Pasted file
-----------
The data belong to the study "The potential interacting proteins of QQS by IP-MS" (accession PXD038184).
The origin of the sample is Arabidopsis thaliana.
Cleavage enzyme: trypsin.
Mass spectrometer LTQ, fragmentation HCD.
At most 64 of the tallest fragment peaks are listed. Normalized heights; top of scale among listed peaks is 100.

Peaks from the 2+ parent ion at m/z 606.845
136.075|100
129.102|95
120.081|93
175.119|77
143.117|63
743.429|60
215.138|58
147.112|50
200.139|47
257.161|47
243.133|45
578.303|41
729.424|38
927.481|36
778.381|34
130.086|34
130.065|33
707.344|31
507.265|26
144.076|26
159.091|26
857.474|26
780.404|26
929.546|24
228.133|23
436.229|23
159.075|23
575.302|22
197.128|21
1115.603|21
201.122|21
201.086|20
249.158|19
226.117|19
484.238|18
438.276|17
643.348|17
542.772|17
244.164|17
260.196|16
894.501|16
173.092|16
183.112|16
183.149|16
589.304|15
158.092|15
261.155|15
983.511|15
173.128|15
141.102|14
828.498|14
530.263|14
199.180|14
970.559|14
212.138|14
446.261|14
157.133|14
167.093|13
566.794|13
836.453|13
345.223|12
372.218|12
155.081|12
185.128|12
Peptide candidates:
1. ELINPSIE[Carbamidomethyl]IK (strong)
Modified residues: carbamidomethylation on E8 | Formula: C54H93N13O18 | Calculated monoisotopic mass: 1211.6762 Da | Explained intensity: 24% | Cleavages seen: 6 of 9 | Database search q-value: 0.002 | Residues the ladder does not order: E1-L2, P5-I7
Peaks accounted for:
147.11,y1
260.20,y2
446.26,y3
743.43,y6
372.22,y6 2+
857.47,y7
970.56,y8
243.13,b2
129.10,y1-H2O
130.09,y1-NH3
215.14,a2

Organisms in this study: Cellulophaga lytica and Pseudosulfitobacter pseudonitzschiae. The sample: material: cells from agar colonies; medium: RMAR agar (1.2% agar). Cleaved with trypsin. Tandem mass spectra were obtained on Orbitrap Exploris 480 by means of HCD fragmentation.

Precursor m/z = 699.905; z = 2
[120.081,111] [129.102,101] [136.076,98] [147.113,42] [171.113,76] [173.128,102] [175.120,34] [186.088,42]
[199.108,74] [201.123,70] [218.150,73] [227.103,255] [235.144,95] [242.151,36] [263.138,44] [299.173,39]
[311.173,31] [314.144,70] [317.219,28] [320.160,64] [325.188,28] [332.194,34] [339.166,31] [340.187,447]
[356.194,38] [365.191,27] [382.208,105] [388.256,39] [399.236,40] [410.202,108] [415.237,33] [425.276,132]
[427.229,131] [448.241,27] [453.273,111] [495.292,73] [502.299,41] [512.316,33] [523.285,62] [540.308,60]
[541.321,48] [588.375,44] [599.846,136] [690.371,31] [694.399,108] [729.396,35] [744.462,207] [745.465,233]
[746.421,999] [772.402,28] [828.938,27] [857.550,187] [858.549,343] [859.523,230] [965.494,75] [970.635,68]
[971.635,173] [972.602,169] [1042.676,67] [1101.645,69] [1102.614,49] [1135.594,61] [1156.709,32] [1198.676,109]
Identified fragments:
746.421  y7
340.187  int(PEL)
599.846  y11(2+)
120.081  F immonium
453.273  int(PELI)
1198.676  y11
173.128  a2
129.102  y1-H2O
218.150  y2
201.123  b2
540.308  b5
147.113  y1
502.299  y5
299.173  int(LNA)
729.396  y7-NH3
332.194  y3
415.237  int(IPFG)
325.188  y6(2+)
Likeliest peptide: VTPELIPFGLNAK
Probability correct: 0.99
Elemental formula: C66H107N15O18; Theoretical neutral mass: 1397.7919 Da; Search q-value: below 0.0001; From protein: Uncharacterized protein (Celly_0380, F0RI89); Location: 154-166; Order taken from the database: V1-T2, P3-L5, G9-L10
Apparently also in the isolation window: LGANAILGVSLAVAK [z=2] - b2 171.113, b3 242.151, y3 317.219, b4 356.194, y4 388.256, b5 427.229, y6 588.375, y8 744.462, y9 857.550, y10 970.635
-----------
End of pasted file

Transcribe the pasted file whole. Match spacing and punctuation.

The data belong to the study "The potential interacting proteins of QQS by IP-MS" (accession PXD038184).
The origin of the sample is Arabidopsis thaliana.
Cleavage enzyme: trypsin.
Mass spectrometer LTQ, fragmentation HCD.
At most 64 of the tallest fragment peaks are listed. Normalized heights; top of scale among listed peaks is 100.

Peaks from the 2+ parent ion at m/z 606.845
136.075|100
129.102|95
120.081|93
175.119|77
143.117|63
743.429|60
215.138|58
147.112|50
200.139|47
257.161|47
243.133|45
578.303|41
729.424|38
927.481|36
778.381|34
130.086|34
130.065|33
707.344|31
507.265|26
144.076|26
159.091|26
857.474|26
780.404|26
929.546|24
228.133|23
436.229|23
159.075|23
575.302|22
197.128|21
1115.603|21
201.122|21
201.086|20
249.158|19
226.117|19
484.238|18
438.276|17
643.348|17
542.772|17
244.164|17
260.196|16
894.501|16
173.092|16
183.112|16
183.149|16
589.304|15
158.092|15
261.155|15
983.511|15
173.128|15
141.102|14
828.498|14
530.263|14
199.180|14
970.559|14
212.138|14
446.261|14
157.133|14
167.093|13
566.794|13
836.453|13
345.223|12
372.218|12
155.081|12
185.128|12
Peptide candidates:
1. ELINPSIE[Carbamidomethyl]IK (strong)
Modified residues: carbamidomethylation on E8 | Formula: C54H93N13O18 | Calculated monoisotopic mass: 1211.6762 Da | Explained intensity: 24% | Cleavages seen: 6 of 9 | Database search q-value: 0.002 | Residues the ladder does not order: E1-L2, P5-I7
Peaks accounted for:
147.11,y1
260.20,y2
446.26,y3
743.43,y6
372.22,y6 2+
857.47,y7
970.56,y8
243.13,b2
129.10,y1-H2O
130.09,y1-NH3
215.14,a2

Organisms in this study: Cellulophaga lytica and Pseudosulfitobacter pseudonitzschiae. The sample: material: cells from agar colonies; medium: RMAR agar (1.2% agar). Cleaved with trypsin. Tandem mass spectra were obtained on Orbitrap Exploris 480 by means of HCD fragmentation.

Precursor m/z = 699.905; z = 2
[120.081,111] [129.102,101] [136.076,98] [147.113,42] [171.113,76] [173.128,102] [175.120,34] [186.088,42]
[199.108,74] [201.123,70] [218.150,73] [227.103,255] [235.144,95] [242.151,36] [263.138,44] [299.173,39]
[311.173,31] [314.144,70] [317.219,28] [320.160,64] [325.188,28] [332.194,34] [339.166,31] [340.187,447]
[356.194,38] [365.191,27] [382.208,105] [388.256,39] [399.236,40] [410.202,108] [415.237,33] [425.276,132]
[427.229,131] [448.241,27] [453.273,111] [495.292,73] [502.299,41] [512.316,33] [523.285,62] [540.308,60]
[541.321,48] [588.375,44] [599.846,136] [690.371,31] [694.399,108] [729.396,35] [744.462,207] [745.465,233]
[746.421,999] [772.402,28] [828.938,27] [857.550,187] [858.549,343] [859.523,230] [965.494,75] [970.635,68]
[971.635,173] [972.602,169] [1042.676,67] [1101.645,69] [1102.614,49] [1135.594,61] [1156.709,32] [1198.676,109]
Identified fragments:
746.421  y7
340.187  int(PEL)
599.846  y11(2+)
120.081  F immonium
453.273  int(PELI)
1198.676  y11
173.128  a2
129.102  y1-H2O
218.150  y2
201.123  b2
540.308  b5
147.113  y1
502.299  y5
299.173  int(LNA)
729.396  y7-NH3
332.194  y3
415.237  int(IPFG)
325.188  y6(2+)
Likeliest peptide: VTPELIPFGLNAK
Probability correct: 0.99
Elemental formula: C66H107N15O18; Theoretical neutral mass: 1397.7919 Da; Search q-value: below 0.0001; From protein: Uncharacterized protein (Celly_0380, F0RI89); Location: 154-166; Order taken from the database: V1-T2, P3-L5, G9-L10
Apparently also in the isolation window: LGANAILGVSLAVAK [z=2] - b2 171.113, b3 242.151, y3 317.219, b4 356.194, y4 388.256, b5 427.229, y6 588.375, y8 744.462, y9 857.550, y10 970.635